Casino winnings of nonresident foreigners to be untaxed in Japan

Thursday 3rd December 2020

TOKYO (Kyodo) -- In a bid to attract more overseas gamblers, the chief of a ruling Liberal Democratic Party panel said Thursday the winnings of nonresident foreigners at Japanese casino resorts will not be taxed.

Although such resorts have yet to be established in Japan, it is hoped the envisaged tax exemption will provide impetus to operators to plan the "integrated resort" projects -- complexes that incorporate casinos, hotels, conference rooms and shopping malls -- desired by the Japanese government.

Prime Minister Yoshihide Suga promoted the introduction of the casino resorts while in the role of chief Cabinet secretary under his predecessor Shinzo Abe, hoping to lure more foreign tourists to invigorate the economy in the wake of the Tokyo Olympics and Paralympics.

"It would be meaningless if no one comes to the integrated resorts after building them," Akira Amari, head of the LDP's Research Commission on the Tax System, told reporters after a closed-door meeting. He added the casinos must be "on par with international standards."

Casino winnings, also including those of local residents, are not taxed in some European countries such as Britain and Germany as well as Singapore and Macau, two of the world's top casino gambling destinations.

Meanwhile, countries like the United States and South Korea employ withholding tax systems for such gains.

The plan will be included in a tax reform package for fiscal 2021, which is expected to be compiled by the LDP and its junior coalition partner Komeito on Dec. 10.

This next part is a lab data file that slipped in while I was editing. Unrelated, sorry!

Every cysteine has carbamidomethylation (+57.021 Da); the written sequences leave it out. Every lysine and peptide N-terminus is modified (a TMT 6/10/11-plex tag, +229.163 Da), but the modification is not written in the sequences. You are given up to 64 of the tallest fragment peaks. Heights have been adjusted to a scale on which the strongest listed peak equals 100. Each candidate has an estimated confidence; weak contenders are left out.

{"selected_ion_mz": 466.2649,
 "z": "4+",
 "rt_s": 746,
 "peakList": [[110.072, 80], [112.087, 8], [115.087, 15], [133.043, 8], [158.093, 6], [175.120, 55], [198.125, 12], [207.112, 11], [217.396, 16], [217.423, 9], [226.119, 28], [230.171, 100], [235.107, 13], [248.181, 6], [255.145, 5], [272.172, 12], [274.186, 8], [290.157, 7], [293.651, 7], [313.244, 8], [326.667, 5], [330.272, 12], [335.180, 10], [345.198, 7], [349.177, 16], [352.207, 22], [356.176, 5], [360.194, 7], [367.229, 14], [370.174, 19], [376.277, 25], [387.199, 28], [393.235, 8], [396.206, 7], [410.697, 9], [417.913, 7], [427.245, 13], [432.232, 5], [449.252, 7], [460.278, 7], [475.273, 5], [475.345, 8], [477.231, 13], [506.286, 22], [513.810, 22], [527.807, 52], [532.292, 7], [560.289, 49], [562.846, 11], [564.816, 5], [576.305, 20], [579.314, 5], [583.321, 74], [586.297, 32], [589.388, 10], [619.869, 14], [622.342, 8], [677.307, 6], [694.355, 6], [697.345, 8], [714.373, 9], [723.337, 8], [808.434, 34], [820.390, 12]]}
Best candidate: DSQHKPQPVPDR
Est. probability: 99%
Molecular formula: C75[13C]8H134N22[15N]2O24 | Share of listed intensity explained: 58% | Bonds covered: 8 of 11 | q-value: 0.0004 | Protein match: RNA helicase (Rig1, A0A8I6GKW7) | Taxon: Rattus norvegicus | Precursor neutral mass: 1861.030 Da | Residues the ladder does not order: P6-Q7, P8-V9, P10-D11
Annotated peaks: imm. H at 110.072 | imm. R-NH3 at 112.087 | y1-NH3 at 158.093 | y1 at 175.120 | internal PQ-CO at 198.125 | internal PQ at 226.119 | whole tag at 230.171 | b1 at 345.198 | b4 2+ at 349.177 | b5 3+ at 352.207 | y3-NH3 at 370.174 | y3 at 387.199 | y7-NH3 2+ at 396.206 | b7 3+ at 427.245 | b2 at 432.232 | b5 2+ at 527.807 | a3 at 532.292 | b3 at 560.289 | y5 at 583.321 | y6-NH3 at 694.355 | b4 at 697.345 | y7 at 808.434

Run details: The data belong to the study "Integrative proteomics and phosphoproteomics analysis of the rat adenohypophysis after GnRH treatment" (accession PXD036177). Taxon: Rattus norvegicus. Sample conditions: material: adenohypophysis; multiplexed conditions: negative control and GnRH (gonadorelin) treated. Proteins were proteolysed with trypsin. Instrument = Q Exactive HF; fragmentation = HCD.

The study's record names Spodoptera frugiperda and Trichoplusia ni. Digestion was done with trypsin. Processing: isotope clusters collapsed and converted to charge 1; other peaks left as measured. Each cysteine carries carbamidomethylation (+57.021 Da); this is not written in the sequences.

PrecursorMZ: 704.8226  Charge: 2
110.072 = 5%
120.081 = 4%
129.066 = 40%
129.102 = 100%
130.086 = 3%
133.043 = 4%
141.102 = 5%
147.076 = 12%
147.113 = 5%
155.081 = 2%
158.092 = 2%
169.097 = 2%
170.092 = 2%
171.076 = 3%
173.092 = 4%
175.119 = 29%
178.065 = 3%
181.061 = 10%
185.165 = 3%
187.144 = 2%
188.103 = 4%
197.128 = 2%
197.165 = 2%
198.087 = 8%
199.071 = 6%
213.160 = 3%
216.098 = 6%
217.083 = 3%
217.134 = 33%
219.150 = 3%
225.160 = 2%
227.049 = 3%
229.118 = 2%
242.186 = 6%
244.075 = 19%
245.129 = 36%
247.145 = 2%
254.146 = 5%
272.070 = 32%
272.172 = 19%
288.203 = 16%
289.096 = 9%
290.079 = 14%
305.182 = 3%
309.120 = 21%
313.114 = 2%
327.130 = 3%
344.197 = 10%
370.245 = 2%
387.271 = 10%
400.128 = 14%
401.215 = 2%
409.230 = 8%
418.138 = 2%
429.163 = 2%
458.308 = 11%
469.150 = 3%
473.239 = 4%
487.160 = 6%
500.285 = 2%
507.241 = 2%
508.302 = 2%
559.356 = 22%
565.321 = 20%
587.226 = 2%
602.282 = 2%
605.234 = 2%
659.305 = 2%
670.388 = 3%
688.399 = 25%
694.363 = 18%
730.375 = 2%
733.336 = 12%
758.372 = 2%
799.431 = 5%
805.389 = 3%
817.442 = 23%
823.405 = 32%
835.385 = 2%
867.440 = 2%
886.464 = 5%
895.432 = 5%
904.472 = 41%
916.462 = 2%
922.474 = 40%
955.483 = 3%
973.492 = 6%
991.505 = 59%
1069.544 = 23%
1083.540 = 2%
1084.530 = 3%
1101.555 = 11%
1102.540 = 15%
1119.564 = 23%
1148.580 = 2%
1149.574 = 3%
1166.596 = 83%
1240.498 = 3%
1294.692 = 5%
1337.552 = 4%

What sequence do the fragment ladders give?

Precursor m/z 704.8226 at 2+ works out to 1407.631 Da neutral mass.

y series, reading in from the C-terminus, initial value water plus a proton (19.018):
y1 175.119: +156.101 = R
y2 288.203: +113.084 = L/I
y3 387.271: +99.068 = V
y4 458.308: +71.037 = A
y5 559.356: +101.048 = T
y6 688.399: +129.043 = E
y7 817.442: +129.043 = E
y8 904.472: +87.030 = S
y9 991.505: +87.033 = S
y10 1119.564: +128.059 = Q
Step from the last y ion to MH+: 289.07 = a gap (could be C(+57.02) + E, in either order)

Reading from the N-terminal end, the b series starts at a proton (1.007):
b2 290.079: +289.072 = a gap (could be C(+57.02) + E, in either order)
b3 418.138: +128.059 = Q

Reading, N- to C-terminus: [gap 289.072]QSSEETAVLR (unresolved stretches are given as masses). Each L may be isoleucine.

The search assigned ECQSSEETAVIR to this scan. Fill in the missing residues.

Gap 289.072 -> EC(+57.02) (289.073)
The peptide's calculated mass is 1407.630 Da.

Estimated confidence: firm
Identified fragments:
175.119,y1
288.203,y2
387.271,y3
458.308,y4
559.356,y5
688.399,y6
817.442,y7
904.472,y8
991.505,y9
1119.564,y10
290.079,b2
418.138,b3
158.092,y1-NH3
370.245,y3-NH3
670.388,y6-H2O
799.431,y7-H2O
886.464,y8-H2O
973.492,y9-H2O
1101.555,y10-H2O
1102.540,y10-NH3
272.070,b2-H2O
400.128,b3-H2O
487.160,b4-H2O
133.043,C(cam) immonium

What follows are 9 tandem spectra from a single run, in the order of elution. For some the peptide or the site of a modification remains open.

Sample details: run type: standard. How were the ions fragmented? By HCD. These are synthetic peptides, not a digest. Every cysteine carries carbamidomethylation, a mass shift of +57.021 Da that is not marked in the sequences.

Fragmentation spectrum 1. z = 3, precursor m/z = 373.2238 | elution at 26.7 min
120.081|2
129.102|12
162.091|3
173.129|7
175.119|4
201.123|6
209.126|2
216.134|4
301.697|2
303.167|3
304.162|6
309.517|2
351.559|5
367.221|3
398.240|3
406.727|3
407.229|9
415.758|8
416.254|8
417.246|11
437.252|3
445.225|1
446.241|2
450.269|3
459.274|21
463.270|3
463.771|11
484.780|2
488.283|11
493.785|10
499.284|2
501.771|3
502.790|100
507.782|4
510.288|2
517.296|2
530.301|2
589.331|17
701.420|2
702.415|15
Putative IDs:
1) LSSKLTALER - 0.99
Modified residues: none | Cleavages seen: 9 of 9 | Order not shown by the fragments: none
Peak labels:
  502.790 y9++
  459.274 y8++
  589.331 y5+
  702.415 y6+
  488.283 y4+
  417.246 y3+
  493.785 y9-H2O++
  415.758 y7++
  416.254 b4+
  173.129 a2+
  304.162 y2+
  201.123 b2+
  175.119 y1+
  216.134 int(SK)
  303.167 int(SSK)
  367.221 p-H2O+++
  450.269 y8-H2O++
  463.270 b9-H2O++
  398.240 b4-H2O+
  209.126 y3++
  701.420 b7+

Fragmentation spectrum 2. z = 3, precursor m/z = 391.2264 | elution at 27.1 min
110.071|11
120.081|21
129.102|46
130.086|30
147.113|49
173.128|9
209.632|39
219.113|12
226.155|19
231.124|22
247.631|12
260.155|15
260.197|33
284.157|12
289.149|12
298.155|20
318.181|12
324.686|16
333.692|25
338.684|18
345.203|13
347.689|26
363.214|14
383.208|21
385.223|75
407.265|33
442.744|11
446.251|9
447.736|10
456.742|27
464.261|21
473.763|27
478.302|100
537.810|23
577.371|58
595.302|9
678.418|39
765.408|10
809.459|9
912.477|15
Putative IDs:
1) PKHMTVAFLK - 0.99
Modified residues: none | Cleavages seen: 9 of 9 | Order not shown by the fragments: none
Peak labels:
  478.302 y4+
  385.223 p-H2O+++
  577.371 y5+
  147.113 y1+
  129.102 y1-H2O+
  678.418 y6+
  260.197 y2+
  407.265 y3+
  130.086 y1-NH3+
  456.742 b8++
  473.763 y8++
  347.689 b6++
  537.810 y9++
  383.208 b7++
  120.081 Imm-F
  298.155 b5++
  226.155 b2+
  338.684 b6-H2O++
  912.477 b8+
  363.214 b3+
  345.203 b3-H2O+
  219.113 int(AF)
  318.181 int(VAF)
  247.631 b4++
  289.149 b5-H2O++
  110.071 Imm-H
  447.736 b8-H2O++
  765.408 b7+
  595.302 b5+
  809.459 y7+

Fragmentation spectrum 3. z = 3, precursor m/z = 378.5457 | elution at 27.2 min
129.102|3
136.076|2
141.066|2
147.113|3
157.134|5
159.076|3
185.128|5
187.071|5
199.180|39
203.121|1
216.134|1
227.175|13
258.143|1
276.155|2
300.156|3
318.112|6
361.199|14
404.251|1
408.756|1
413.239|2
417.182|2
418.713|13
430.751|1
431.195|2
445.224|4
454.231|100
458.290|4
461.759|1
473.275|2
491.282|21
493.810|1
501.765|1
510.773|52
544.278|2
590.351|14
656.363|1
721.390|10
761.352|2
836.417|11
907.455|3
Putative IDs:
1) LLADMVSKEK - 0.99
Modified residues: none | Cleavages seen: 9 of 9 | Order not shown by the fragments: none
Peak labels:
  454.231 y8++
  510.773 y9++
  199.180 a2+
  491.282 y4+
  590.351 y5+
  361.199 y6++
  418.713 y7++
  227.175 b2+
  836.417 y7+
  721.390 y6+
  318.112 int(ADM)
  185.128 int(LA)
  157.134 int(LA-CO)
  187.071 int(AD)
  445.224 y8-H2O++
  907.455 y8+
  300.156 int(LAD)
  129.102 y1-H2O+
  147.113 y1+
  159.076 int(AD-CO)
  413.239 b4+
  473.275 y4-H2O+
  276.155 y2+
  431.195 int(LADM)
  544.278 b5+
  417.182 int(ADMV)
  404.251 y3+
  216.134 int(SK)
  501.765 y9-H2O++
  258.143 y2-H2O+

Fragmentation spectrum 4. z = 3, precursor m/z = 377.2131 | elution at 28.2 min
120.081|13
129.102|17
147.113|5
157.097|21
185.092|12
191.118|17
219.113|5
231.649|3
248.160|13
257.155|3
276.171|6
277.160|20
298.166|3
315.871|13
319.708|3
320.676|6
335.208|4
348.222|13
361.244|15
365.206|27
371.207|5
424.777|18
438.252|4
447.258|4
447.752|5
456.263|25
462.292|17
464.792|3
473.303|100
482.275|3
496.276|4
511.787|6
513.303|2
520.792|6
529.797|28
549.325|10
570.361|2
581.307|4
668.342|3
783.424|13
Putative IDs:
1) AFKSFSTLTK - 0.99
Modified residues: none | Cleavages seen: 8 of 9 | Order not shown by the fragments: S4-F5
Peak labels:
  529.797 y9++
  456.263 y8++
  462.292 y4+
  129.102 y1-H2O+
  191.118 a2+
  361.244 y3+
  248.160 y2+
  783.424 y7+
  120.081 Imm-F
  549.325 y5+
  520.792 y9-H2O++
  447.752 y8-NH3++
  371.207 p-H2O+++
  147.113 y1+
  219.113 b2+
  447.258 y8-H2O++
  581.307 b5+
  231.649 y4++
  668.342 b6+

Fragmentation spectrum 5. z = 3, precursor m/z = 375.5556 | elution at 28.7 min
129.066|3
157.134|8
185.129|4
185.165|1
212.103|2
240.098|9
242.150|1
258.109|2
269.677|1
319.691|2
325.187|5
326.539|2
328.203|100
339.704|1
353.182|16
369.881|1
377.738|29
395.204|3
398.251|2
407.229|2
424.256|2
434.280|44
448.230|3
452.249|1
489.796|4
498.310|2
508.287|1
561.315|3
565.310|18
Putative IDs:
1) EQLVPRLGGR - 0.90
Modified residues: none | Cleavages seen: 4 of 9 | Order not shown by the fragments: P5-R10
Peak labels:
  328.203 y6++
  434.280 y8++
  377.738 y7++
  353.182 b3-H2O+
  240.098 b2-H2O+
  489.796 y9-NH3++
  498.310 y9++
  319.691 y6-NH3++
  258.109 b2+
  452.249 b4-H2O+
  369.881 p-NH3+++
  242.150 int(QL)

Under the current system, casino winnings would be taxed in the same way as money won through betting on horse racing.

As for Japanese customers, taxes will be imposed based on the winnings they declare, according to Amari.

Under more liberal gambling laws enacted in 2018, the Japanese government will accept formal applications over a seven-month period from October next year from municipalities bidding to win one of three available integrated resort licenses.

The government had originally planned to start the bid procedure in January 2021, but it decided in October to postpone it for nine months, citing the impact of the coronavirus pandemic.

So far, Yokohama, Suga's constituency, the city of Osaka and Osaka Prefecture, Wakayama Prefecture and Nagasaki Prefecture have declared an intention to bid.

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